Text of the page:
• You can immediately revoke all API keys ever issued by simply changing the site-wide secret.

    Disadvantages:

    • It's tricky to revoke the API key for a particular user without a database lookup.
  2. Generate any distinct, unguessable string. Store it in the database, associated with the user. When it is later presented, verify it by looking it up in the database.

    Advantages:

    • It's easy to understand how it works.

    Disadvantages:

    • Verification requires a database lookup.

What you have done is a combination of the two strategies. You store the generated API key in the database, associated with the user. However, while you could have used just any random string, you used a convoluted process involving lots of randomizing, hashing, concatenating, and shuffling, all without much justification, and in a way that offers no additional security benefits.

Consider, for example:

$hash_merge = array_merge($hashed_b, $hashed_a);
$from_merge = implode($hash_merge);
$exploded_2 = str_split($from_merge);
$key_hash_last = implode($exploded_2);

That just converts an array to a string, back into an array, and reconstitutes the same string again.

If you consider the properties of cryptographic hash functions, you will notice that much of the manipulations are unnecessary. In particular, cryptographic hash functions are designed such that if inputs a and b differ by as little as one bit, hash(a) and hash(b) will not resemble each other at all.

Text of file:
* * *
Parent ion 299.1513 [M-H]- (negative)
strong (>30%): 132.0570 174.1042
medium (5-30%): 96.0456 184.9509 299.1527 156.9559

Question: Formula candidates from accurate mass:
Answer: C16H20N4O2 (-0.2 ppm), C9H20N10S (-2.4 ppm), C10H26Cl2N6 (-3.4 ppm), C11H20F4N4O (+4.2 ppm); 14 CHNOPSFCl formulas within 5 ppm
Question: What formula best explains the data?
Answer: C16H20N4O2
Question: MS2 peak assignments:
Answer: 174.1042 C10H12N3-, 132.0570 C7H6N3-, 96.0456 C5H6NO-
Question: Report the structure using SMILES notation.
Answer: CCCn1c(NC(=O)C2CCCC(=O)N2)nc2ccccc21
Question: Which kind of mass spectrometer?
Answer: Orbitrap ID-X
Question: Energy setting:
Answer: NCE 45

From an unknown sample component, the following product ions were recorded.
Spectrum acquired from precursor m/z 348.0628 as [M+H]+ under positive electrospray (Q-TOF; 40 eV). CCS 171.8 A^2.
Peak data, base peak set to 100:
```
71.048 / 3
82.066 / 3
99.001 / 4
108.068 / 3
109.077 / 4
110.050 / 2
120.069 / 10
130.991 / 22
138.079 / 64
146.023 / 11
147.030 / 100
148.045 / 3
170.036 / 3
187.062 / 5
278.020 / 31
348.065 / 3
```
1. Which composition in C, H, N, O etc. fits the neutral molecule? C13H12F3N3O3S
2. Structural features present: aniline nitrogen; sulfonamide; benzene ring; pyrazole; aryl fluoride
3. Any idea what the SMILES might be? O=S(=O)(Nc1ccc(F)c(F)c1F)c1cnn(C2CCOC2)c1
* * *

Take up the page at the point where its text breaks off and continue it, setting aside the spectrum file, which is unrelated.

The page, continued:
Therefore, if you choose option (2), you can generate an API key securely using something as simple as

$api_key = hash('sha256', (time() . $id . $some_sitewide_secret . rand()));

The result will be secure because:

  1. Cryptographic hashes are one-way (irreversible) functions, so knowing the hash reveals nothing about the input that was hashed. (Unguessable)
  2. The input varies by time and includes randomness, so it is not repeatable. (Distinct)
  3. The input includes the user ID, so no two users should be able to generate the same key. (Distinct)
  4. The input includes some site-wide secret string (which you can set in your configuration file), so even if an attacker tried to generate a lot of keys using the same technique in an attempt to brute-force a match, knowing the approximate time at which the key was generated and even cracking the pseudorandom number generator would not help. Pick a very long random string for the site-wide secret (a SHA-256 of any word processing document would do). (Unguessable)
  5. The output has 256 bits of entropy, which is impossible to crack by exhaustive enumeration. (Unguessable)

Furthermore, the chance that the same API key would be generated twice is about 2-250. It's more likely that your server would be struck by an asteroid tomorrow than that it would generate the same key twice using this technique, so don't worry about accidental collisions.